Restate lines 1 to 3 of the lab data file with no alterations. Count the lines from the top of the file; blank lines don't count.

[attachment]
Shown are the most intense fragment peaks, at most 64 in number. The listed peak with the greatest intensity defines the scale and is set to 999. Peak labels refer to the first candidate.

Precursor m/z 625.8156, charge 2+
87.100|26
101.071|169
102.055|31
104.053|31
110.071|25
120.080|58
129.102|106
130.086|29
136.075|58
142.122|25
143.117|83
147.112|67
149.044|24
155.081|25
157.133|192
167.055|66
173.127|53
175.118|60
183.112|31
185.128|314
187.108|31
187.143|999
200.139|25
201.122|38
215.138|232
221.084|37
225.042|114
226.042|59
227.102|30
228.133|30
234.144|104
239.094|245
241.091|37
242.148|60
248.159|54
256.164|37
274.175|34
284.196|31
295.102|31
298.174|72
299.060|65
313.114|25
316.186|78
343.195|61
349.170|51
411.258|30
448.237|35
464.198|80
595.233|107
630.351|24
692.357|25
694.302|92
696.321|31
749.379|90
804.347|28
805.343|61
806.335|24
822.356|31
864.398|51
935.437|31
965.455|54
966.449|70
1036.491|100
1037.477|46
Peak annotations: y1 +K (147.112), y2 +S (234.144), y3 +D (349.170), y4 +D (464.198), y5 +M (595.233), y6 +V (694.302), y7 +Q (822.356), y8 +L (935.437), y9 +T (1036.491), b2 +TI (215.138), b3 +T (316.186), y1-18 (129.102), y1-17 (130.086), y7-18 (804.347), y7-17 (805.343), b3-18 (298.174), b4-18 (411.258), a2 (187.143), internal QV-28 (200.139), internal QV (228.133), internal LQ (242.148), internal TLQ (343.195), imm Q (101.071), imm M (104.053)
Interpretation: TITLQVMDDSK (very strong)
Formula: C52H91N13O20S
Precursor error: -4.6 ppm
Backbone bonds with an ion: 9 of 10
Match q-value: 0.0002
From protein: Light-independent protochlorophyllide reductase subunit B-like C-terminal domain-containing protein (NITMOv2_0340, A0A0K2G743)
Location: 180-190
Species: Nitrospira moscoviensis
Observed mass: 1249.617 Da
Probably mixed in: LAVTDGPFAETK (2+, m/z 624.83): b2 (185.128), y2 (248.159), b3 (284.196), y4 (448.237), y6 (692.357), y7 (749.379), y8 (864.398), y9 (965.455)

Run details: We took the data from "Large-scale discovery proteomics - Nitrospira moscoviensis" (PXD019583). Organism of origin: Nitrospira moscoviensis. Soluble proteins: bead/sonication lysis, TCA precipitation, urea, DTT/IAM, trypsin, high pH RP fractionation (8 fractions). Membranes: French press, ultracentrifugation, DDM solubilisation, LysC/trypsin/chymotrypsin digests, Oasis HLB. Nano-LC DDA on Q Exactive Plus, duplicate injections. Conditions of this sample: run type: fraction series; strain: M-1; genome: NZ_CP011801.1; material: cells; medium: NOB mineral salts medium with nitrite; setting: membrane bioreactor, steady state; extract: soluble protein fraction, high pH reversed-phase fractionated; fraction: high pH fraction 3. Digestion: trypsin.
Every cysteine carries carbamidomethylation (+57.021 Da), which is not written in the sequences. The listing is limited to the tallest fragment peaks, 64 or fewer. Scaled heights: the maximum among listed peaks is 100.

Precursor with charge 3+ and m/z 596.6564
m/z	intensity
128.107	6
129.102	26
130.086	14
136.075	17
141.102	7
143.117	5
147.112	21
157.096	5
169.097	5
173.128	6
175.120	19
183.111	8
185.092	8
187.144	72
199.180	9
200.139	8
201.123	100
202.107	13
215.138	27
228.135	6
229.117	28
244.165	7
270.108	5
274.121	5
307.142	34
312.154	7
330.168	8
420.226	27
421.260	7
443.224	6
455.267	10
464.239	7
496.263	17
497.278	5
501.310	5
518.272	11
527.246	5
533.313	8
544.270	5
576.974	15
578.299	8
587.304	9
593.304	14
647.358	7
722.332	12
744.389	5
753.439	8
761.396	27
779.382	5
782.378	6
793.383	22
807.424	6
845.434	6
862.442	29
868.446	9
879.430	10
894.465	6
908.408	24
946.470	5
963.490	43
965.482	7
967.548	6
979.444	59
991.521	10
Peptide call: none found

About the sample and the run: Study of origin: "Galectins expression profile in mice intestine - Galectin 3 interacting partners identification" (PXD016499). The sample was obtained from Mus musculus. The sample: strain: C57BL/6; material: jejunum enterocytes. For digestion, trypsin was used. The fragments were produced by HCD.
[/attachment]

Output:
Shown are the most intense fragment peaks, at most 64 in number. The listed peak with the greatest intensity defines the scale and is set to 999. Peak labels refer to the first candidate.

Precursor m/z 625.8156, charge 2+
87.100|26